All models in the TRACO POWER TRI Series include a 1,000 VAC (voltage amperage and frequency) working voltage and common-mode transient immunity (dv/dt) of 15kV/μs. Except for the 3.5W converters, which have 5 more models, each of the power levels in the TRI Series consists of 15 standard models, with 9 to 18, 18 to 36, 36 to 75 VDC inputs and output voltages of 5, 12, 15, ±12 and ±15 VDC (volts direct current).
Series TRI models are high-isolation DC/DC converters with a 2:1 input voltage range: 4.5VDC to 9VDC, 9VDC to 18VDC, 18VDC to 36VDC, and 36VDC to 75 VDC. They feature the following characteristics:
TRACO POWER TRI Series 3.5, 6 and 10W models:
- 7,071 VDC I/O isolation
- 9,000 VDC peak isolation up to 1 second in the dual in-line-24 package.
TRACO Power TRI Series 15 and 20-watt models:
- 5,940 VDC I/O isolation
- 8,000 VDC peak isolation up to one second in a 2.00 x 1.00” footprint.
TRACO POWER's family of 3 Series DC/DC converters. Image Credit: TRACO POWER.
Efficiency and Safety Standards
Depending on the model, these DC/DC converters feature low no-load power consumption of 96–480 mW. They allow for high efficiency (up to 90%) and an operating temperature range of −40 to 85 °C, which makes them suitable for industrial and automotive applications, as they can withstand harsh environmental and electromagnetic interference (EMI) conditions.
EMI is often a highly demanding design issue in the product qualification cycle, and it poses significant challenges for product designers who need to meet EMI standards. The new model design has an integrated internal EN 55032 class A filter—without including any external components—and it matches the European Standard for restricting conducted emissions.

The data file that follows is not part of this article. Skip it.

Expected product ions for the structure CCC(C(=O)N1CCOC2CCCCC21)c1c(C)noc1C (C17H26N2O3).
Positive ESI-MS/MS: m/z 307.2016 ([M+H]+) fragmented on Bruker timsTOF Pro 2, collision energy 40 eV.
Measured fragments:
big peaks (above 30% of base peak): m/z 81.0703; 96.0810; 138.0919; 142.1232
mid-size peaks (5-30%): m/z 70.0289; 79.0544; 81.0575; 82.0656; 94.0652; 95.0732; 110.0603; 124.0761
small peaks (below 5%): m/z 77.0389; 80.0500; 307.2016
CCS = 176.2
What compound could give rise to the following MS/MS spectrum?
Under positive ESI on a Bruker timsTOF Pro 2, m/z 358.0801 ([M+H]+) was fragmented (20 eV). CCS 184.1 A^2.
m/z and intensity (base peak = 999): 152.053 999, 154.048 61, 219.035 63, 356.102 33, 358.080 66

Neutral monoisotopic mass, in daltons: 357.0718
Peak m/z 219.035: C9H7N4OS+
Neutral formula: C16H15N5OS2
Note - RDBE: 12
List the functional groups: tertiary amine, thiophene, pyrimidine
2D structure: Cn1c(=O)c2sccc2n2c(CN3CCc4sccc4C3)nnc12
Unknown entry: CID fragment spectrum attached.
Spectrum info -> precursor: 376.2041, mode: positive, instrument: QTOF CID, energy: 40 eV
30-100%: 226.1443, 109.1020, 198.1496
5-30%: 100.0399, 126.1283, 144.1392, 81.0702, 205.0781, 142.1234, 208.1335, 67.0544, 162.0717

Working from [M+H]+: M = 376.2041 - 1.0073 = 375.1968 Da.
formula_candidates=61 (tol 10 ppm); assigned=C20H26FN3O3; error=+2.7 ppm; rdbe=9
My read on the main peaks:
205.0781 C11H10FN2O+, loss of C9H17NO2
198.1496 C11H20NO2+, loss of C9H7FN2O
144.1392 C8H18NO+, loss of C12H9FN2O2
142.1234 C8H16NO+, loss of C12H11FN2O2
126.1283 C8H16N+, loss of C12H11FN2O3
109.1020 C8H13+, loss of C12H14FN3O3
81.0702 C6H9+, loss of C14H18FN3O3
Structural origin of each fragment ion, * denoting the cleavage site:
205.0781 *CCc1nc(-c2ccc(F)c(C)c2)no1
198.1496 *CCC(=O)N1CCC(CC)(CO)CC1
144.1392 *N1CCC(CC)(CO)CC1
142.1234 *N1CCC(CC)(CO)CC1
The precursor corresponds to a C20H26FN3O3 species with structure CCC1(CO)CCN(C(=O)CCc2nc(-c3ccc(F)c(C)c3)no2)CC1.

All models in the 3 to 20 range are in keeping with the current IT safety certifications (IEC/EN/UL 62368-1), providing protection from overload, overvoltage, and short circuit conditions.
The transportation infrastructure at large requires more reliable converters, and most commercial-grade parts do not perform sufficiently when integrated within massive variable voltage structures.
Railways, for example, can have variable nominal system voltages (ranging anywhere between 24 and 110VDC), and although some commercial DC/DC converters could cover some of the variations, the ideal converter for a transportation system should have a comparatively higher input range ratio. (Lower input range converters, on the other hand, could be applied partially in the overall transportation network.)
Industrial equipment, moreover, such as electric forklift trucks, support ground equipment, floor cleaners, and aerial work platforms, (plus electric or hybrid vehicles) must be designed with high-performance DC/DC converters, such as those in the TRI 3 series.
Another application of DC/DC converters (beyond standard commercial use) is instrumentation circuitry design. After all, measuring instruments require low noise, wide input range, wide operating temperature range, and high-precision regulated output converters. Such qualities will become increasingly important for future communication equipment, computer terminals, and battery-powered electronic devices—which must altogether provide efficiency at a lower cost.